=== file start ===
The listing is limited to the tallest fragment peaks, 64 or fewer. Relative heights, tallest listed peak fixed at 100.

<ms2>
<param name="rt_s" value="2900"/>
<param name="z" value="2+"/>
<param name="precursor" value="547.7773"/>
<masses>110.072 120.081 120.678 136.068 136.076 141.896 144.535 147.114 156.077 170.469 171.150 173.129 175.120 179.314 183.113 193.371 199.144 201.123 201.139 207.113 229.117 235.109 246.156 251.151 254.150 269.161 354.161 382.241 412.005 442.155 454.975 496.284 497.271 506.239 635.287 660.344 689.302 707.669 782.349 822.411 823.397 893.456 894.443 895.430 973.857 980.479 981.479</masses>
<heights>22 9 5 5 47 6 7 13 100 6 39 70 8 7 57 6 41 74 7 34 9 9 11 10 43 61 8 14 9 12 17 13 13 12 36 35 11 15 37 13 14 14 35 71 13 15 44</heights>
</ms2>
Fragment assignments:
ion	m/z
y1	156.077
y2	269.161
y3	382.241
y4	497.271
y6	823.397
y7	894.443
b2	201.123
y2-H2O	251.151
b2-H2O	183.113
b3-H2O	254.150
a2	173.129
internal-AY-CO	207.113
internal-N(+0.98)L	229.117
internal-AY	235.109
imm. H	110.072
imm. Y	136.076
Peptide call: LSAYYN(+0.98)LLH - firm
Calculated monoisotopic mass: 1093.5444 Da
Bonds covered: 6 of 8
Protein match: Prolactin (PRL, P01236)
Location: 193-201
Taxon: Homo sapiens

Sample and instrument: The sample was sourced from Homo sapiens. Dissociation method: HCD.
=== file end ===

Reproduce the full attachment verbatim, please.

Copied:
The listing is limited to the tallest fragment peaks, 64 or fewer. Relative heights, tallest listed peak fixed at 100.

<ms2>
<param name="rt_s" value="2900"/>
<param name="z" value="2+"/>
<param name="precursor" value="547.7773"/>
<masses>110.072 120.081 120.678 136.068 136.076 141.896 144.535 147.114 156.077 170.469 171.150 173.129 175.120 179.314 183.113 193.371 199.144 201.123 201.139 207.113 229.117 235.109 246.156 251.151 254.150 269.161 354.161 382.241 412.005 442.155 454.975 496.284 497.271 506.239 635.287 660.344 689.302 707.669 782.349 822.411 823.397 893.456 894.443 895.430 973.857 980.479 981.479</masses>
<heights>22 9 5 5 47 6 7 13 100 6 39 70 8 7 57 6 41 74 7 34 9 9 11 10 43 61 8 14 9 12 17 13 13 12 36 35 11 15 37 13 14 14 35 71 13 15 44</heights>
</ms2>
Fragment assignments:
ion	m/z
y1	156.077
y2	269.161
y3	382.241
y4	497.271
y6	823.397
y7	894.443
b2	201.123
y2-H2O	251.151
b2-H2O	183.113
b3-H2O	254.150
a2	173.129
internal-AY-CO	207.113
internal-N(+0.98)L	229.117
internal-AY	235.109
imm. H	110.072
imm. Y	136.076
Peptide call: LSAYYN(+0.98)LLH - firm
Calculated monoisotopic mass: 1093.5444 Da
Bonds covered: 6 of 8
Protein match: Prolactin (PRL, P01236)
Location: 193-201
Taxon: Homo sapiens

Sample and instrument: The sample was sourced from Homo sapiens. Dissociation method: HCD.